2 research outputs found

    Guiding Block Copolymers into Sequenced Patterns via Inverted Terrace Formation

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    Corrugated SiCN ceramic substrates fabricated by a facile replication process using nonlithographic PDMS masters were employed for the directed assembly of block copolymer microdomains. During thermal annealing of polystyrene-<i>b</i>-polybutadiene diblock copolymer, the material transport was guided by a wrinkled substrate to form regular modulations in the film thickness. As a consequence of the thickness-dependent morphological behavior of cylinder forming block copolymer, the film surface appears as sequenced patterns of alternative microphase-separated structures. The ordering process is attributed to the formation of inverted terraces which match the substrate topography, so that the resulting surface patterns are free from the surface relief structures within macroscopically large areas. The issues of the film thickness, the substrate surface energy, and the pattern geometry are addressed. Our approach demonstrates an effective synergism of external confinement and internal polymorphism of block copolymers toward complex hierarchically structured patterned surfaces

    Silicones for Stretchable and Durable Soft Devices: Beyond Sylgard-184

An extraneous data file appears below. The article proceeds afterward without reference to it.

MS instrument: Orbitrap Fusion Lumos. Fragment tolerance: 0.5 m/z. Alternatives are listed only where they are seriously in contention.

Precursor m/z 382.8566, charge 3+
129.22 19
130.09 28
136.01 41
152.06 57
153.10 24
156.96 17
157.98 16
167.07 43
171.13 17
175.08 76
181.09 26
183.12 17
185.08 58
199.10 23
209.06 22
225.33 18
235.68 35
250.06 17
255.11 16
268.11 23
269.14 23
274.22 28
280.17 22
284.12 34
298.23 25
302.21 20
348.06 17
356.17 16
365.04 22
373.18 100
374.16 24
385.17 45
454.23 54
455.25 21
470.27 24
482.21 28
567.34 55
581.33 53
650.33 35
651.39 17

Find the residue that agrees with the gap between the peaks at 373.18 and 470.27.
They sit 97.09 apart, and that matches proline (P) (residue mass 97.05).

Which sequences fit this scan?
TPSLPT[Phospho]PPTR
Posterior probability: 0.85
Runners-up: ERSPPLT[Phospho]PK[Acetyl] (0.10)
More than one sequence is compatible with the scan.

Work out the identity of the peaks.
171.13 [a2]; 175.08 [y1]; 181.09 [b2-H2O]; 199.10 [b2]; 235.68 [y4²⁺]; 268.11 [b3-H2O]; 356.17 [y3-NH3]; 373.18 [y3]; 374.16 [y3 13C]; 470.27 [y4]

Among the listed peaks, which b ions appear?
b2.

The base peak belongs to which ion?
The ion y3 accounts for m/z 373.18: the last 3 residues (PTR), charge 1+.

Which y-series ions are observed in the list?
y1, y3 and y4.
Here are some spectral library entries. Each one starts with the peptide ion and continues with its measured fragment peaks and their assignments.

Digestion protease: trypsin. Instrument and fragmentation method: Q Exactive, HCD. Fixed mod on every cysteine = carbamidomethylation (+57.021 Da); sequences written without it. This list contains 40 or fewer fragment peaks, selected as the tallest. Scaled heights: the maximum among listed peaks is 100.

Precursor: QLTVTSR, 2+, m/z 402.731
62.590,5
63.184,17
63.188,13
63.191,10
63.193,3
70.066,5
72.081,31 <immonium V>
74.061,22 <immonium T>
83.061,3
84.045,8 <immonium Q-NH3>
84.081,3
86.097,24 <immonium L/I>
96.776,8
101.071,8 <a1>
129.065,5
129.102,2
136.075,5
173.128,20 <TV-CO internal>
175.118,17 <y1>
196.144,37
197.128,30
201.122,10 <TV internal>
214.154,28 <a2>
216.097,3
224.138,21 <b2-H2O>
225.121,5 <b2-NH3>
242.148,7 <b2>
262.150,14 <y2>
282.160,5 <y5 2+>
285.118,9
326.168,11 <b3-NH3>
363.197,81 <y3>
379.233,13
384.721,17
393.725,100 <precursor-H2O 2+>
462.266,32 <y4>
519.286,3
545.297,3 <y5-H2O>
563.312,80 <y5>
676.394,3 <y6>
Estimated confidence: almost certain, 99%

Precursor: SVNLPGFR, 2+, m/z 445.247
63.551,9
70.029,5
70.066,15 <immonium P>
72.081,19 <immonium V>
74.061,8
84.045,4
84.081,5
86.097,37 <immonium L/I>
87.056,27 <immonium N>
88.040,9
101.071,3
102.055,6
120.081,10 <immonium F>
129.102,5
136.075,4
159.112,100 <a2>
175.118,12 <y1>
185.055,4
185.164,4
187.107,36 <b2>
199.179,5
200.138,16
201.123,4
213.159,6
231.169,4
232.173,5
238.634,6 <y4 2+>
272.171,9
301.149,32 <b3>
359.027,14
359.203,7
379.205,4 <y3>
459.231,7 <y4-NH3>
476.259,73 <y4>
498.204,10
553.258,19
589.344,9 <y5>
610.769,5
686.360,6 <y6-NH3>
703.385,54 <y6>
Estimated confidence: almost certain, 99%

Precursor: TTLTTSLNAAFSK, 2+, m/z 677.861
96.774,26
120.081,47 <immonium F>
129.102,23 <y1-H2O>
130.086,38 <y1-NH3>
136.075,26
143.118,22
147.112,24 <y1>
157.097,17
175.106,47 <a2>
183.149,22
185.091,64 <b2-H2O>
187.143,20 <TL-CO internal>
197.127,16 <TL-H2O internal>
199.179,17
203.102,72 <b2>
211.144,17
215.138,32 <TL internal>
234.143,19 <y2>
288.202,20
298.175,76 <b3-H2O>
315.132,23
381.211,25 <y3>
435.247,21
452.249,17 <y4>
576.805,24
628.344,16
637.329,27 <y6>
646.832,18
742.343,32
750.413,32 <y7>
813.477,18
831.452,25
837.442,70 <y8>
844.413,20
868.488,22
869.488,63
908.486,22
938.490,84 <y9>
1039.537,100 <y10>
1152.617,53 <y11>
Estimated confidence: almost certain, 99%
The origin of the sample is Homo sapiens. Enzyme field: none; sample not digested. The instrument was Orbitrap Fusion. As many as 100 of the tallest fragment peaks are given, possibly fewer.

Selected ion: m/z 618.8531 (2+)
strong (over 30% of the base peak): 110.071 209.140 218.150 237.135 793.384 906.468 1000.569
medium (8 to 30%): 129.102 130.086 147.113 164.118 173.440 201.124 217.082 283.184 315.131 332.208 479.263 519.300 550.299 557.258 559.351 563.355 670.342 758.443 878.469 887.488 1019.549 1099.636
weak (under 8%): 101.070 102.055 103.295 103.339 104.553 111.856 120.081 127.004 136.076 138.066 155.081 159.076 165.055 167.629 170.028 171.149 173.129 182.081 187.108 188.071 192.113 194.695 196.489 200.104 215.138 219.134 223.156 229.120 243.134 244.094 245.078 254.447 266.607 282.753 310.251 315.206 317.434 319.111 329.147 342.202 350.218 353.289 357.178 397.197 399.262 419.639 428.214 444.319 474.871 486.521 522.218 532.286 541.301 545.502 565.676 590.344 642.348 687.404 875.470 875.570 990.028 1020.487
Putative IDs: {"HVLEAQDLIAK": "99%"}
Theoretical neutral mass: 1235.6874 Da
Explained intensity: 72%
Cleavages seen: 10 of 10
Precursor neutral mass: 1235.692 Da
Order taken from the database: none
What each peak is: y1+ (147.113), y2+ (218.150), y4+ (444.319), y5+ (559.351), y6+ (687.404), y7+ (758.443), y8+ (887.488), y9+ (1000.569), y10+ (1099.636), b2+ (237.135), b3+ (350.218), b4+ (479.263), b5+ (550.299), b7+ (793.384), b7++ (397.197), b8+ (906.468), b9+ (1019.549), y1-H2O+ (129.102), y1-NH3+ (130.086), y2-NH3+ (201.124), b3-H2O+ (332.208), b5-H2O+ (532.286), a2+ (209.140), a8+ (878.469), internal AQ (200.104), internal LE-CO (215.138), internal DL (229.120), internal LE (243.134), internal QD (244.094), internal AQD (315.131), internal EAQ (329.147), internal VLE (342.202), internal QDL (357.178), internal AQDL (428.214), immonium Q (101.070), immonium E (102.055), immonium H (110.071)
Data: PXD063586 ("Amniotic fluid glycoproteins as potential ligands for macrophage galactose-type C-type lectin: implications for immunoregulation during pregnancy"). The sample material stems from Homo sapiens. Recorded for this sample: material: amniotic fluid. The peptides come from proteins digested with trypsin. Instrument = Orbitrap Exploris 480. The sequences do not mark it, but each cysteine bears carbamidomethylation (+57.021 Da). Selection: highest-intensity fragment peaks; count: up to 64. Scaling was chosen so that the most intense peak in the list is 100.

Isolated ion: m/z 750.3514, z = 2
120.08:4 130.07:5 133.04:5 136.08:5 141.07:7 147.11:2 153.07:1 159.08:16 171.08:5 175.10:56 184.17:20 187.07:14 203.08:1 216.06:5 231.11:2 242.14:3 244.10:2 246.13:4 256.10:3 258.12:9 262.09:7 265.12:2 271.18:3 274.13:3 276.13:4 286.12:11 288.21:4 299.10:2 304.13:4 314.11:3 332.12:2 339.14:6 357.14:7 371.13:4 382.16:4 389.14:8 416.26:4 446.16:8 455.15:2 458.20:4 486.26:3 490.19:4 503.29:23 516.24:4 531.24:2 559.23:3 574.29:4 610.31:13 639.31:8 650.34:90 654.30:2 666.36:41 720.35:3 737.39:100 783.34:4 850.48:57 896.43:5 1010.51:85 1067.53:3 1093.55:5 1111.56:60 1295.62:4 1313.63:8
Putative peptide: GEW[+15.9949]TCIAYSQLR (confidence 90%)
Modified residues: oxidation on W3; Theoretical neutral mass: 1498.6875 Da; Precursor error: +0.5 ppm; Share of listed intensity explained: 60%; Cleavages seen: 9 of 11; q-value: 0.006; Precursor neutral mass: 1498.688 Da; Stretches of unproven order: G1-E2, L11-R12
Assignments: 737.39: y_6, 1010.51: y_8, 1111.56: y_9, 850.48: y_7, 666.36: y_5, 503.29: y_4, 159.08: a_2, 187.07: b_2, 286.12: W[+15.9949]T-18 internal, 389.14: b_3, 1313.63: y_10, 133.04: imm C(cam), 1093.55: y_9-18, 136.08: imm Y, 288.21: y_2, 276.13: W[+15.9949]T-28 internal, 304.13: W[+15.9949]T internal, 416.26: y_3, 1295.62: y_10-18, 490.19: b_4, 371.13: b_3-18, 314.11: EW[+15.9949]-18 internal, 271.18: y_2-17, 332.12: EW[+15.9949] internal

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    This paper identifies and characterizes silicone elastomers that are well-suited for fabricating highly stretchable and tear-resistant devices that require interfacial bonding by plasma or UV ozone treatment. The ability to bond two or more pieces of molded silicone is important for creating microfluidic channels, chambers for pneumatically driven soft robotics, and other soft and stretchable devices. Sylgard-184 is a popular silicone, particularly for microfluidic applications. However, its low elongation at break (∼100% strain) and moderate tear strength (∼3 N/mm) make it unsuitable for emerging, mechanically demanding applications of silicone. In contrast, commercial silicones, such as Dragon Skin, have excellent mechanical properties yet are difficult to plasma-bond, likely because of the presence of silicone oils that soften the network yet migrate to the surface and interfere with plasma bonding. We found that extracting silicone oligomers from these soft networks allows these materials to bond but only when the Shore hardness exceeds a value of 15 A. It is also possible to mix highly stretchable silicones (Dragon Skin and Ecoflex) with Sylgard-184 to create silicones with intermediate mechanical properties; interestingly, these blends also only bond when the hardness exceeds 15 A. Eight different Pt-cured silicones were also screened; again, only those with Shore hardness above 15 A plasma-bond. The most promising silicones from this study are Sylgard-186 and Elastosil-M4130 and M4630, which exhibit a large deformation (>200% elongation at break), high tear strength (>12 N/mm), and strong plasma bonding. To illustrate the utility of these silicones, we created stretchable electrodes by injecting a liquid metal into microchannels created using such silicones, which may find use in soft robotics, electronic skin, and stretchable energy storage devices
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